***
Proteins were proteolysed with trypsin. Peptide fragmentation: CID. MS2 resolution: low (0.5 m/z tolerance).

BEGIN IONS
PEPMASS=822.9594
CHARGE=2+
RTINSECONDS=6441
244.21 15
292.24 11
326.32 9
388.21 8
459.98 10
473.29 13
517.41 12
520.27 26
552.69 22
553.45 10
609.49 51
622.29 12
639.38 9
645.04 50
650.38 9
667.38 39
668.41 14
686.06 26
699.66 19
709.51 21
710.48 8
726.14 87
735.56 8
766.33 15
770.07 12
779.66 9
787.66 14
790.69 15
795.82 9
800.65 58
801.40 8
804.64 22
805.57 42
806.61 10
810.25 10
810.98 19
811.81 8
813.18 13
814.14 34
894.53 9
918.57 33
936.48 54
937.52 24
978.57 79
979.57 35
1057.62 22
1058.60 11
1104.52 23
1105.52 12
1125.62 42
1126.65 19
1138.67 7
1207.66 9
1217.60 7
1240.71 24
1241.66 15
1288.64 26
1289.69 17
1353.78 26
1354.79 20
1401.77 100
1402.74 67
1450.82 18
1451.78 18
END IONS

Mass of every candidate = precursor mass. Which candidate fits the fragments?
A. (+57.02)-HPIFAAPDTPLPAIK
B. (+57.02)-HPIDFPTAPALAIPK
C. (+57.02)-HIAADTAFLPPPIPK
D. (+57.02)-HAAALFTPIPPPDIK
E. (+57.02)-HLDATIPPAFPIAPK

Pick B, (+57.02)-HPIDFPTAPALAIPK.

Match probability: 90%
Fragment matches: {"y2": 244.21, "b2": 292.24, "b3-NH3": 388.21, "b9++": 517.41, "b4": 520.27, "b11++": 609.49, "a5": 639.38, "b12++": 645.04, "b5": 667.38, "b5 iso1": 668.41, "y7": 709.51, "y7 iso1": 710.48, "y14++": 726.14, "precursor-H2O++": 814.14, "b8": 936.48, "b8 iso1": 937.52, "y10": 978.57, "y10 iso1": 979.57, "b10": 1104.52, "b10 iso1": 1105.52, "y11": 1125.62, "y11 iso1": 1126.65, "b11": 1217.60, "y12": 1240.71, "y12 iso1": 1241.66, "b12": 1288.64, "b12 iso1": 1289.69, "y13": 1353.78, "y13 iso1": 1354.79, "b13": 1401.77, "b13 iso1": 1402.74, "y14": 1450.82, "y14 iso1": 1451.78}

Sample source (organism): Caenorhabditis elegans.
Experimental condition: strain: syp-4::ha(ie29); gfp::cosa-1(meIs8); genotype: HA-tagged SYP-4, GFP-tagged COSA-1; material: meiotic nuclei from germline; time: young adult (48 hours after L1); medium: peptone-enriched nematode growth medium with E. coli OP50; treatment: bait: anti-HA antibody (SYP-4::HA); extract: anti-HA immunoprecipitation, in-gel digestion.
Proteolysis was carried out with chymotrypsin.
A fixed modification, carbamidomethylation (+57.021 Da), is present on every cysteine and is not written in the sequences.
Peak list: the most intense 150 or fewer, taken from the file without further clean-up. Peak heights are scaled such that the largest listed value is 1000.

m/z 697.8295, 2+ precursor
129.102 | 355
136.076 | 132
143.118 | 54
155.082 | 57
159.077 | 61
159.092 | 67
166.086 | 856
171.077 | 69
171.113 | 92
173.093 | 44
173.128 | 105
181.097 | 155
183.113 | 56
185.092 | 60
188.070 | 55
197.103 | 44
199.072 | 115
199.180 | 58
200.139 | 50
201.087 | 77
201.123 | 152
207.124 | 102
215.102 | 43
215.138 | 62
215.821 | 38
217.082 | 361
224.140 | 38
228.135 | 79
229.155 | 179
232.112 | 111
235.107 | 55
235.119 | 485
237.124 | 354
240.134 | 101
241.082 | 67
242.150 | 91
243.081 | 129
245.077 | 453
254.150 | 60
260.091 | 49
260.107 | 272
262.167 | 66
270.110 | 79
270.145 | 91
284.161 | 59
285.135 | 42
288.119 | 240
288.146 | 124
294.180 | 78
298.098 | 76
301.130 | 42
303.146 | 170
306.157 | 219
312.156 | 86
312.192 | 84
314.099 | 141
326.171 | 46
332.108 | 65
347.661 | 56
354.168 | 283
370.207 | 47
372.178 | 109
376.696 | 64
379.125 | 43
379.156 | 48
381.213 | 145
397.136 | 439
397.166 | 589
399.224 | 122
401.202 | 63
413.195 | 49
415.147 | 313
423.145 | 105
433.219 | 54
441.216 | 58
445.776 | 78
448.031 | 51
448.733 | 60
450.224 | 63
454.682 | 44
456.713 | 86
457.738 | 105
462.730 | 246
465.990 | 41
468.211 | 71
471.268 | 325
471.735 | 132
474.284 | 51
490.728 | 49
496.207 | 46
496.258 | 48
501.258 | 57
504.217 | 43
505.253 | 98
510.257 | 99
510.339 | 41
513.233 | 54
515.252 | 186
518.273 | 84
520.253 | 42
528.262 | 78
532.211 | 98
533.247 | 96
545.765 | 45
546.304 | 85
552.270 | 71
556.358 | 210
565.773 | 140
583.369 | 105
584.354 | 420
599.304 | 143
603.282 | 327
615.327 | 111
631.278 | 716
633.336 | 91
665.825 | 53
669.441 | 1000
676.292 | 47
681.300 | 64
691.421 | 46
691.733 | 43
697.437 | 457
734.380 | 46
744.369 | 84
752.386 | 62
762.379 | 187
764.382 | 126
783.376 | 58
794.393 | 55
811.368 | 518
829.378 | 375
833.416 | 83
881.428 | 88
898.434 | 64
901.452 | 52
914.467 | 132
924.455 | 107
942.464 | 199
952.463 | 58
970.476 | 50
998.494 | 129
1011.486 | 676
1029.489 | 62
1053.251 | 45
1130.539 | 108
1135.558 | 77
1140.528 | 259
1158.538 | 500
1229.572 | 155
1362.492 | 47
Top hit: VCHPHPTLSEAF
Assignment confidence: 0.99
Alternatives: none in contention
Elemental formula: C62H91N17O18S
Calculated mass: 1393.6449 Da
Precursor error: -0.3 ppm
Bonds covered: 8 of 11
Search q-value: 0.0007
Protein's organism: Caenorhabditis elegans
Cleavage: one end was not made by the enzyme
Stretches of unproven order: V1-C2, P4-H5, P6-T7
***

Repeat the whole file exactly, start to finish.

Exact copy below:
Proteins were proteolysed with trypsin. Peptide fragmentation: CID. MS2 resolution: low (0.5 m/z tolerance).

BEGIN IONS
PEPMASS=822.9594
CHARGE=2+
RTINSECONDS=6441
244.21 15
292.24 11
326.32 9
388.21 8
459.98 10
473.29 13
517.41 12
520.27 26
552.69 22
553.45 10
609.49 51
622.29 12
639.38 9
645.04 50
650.38 9
667.38 39
668.41 14
686.06 26
699.66 19
709.51 21
710.48 8
726.14 87
735.56 8
766.33 15
770.07 12
779.66 9
787.66 14
790.69 15
795.82 9
800.65 58
801.40 8
804.64 22
805.57 42
806.61 10
810.25 10
810.98 19
811.81 8
813.18 13
814.14 34
894.53 9
918.57 33
936.48 54
937.52 24
978.57 79
979.57 35
1057.62 22
1058.60 11
1104.52 23
1105.52 12
1125.62 42
1126.65 19
1138.67 7
1207.66 9
1217.60 7
1240.71 24
1241.66 15
1288.64 26
1289.69 17
1353.78 26
1354.79 20
1401.77 100
1402.74 67
1450.82 18
1451.78 18
END IONS

Mass of every candidate = precursor mass. Which candidate fits the fragments?
A. (+57.02)-HPIFAAPDTPLPAIK
B. (+57.02)-HPIDFPTAPALAIPK
C. (+57.02)-HIAADTAFLPPPIPK
D. (+57.02)-HAAALFTPIPPPDIK
E. (+57.02)-HLDATIPPAFPIAPK

Pick B, (+57.02)-HPIDFPTAPALAIPK.

Match probability: 90%
Fragment matches: {"y2": 244.21, "b2": 292.24, "b3-NH3": 388.21, "b9++": 517.41, "b4": 520.27, "b11++": 609.49, "a5": 639.38, "b12++": 645.04, "b5": 667.38, "b5 iso1": 668.41, "y7": 709.51, "y7 iso1": 710.48, "y14++": 726.14, "precursor-H2O++": 814.14, "b8": 936.48, "b8 iso1": 937.52, "y10": 978.57, "y10 iso1": 979.57, "b10": 1104.52, "b10 iso1": 1105.52, "y11": 1125.62, "y11 iso1": 1126.65, "b11": 1217.60, "y12": 1240.71, "y12 iso1": 1241.66, "b12": 1288.64, "b12 iso1": 1289.69, "y13": 1353.78, "y13 iso1": 1354.79, "b13": 1401.77, "b13 iso1": 1402.74, "y14": 1450.82, "y14 iso1": 1451.78}

Sample source (organism): Caenorhabditis elegans.
Experimental condition: strain: syp-4::ha(ie29); gfp::cosa-1(meIs8); genotype: HA-tagged SYP-4, GFP-tagged COSA-1; material: meiotic nuclei from germline; time: young adult (48 hours after L1); medium: peptone-enriched nematode growth medium with E. coli OP50; treatment: bait: anti-HA antibody (SYP-4::HA); extract: anti-HA immunoprecipitation, in-gel digestion.
Proteolysis was carried out with chymotrypsin.
A fixed modification, carbamidomethylation (+57.021 Da), is present on every cysteine and is not written in the sequences.
Peak list: the most intense 150 or fewer, taken from the file without further clean-up. Peak heights are scaled such that the largest listed value is 1000.

m/z 697.8295, 2+ precursor
129.102 | 355
136.076 | 132
143.118 | 54
155.082 | 57
159.077 | 61
159.092 | 67
166.086 | 856
171.077 | 69
171.113 | 92
173.093 | 44
173.128 | 105
181.097 | 155
183.113 | 56
185.092 | 60
188.070 | 55
197.103 | 44
199.072 | 115
199.180 | 58
200.139 | 50
201.087 | 77
201.123 | 152
207.124 | 102
215.102 | 43
215.138 | 62
215.821 | 38
217.082 | 361
224.140 | 38
228.135 | 79
229.155 | 179
232.112 | 111
235.107 | 55
235.119 | 485
237.124 | 354
240.134 | 101
241.082 | 67
242.150 | 91
243.081 | 129
245.077 | 453
254.150 | 60
260.091 | 49
260.107 | 272
262.167 | 66
270.110 | 79
270.145 | 91
284.161 | 59
285.135 | 42
288.119 | 240
288.146 | 124
294.180 | 78
298.098 | 76
301.130 | 42
303.146 | 170
306.157 | 219
312.156 | 86
312.192 | 84
314.099 | 141
326.171 | 46
332.108 | 65
347.661 | 56
354.168 | 283
370.207 | 47
372.178 | 109
376.696 | 64
379.125 | 43
379.156 | 48
381.213 | 145
397.136 | 439
397.166 | 589
399.224 | 122
401.202 | 63
413.195 | 49
415.147 | 313
423.145 | 105
433.219 | 54
441.216 | 58
445.776 | 78
448.031 | 51
448.733 | 60
450.224 | 63
454.682 | 44
456.713 | 86
457.738 | 105
462.730 | 246
465.990 | 41
468.211 | 71
471.268 | 325
471.735 | 132
474.284 | 51
490.728 | 49
496.207 | 46
496.258 | 48
501.258 | 57
504.217 | 43
505.253 | 98
510.257 | 99
510.339 | 41
513.233 | 54
515.252 | 186
518.273 | 84
520.253 | 42
528.262 | 78
532.211 | 98
533.247 | 96
545.765 | 45
546.304 | 85
552.270 | 71
556.358 | 210
565.773 | 140
583.369 | 105
584.354 | 420
599.304 | 143
603.282 | 327
615.327 | 111
631.278 | 716
633.336 | 91
665.825 | 53
669.441 | 1000
676.292 | 47
681.300 | 64
691.421 | 46
691.733 | 43
697.437 | 457
734.380 | 46
744.369 | 84
752.386 | 62
762.379 | 187
764.382 | 126
783.376 | 58
794.393 | 55
811.368 | 518
829.378 | 375
833.416 | 83
881.428 | 88
898.434 | 64
901.452 | 52
914.467 | 132
924.455 | 107
942.464 | 199
952.463 | 58
970.476 | 50
998.494 | 129
1011.486 | 676
1029.489 | 62
1053.251 | 45
1130.539 | 108
1135.558 | 77
1140.528 | 259
1158.538 | 500
1229.572 | 155
1362.492 | 47
Top hit: VCHPHPTLSEAF
Assignment confidence: 0.99
Alternatives: none in contention
Elemental formula: C62H91N17O18S
Calculated mass: 1393.6449 Da
Precursor error: -0.3 ppm
Bonds covered: 8 of 11
Search q-value: 0.0007
Protein's organism: Caenorhabditis elegans
Cleavage: one end was not made by the enzyme
Stretches of unproven order: V1-C2, P4-H5, P6-T7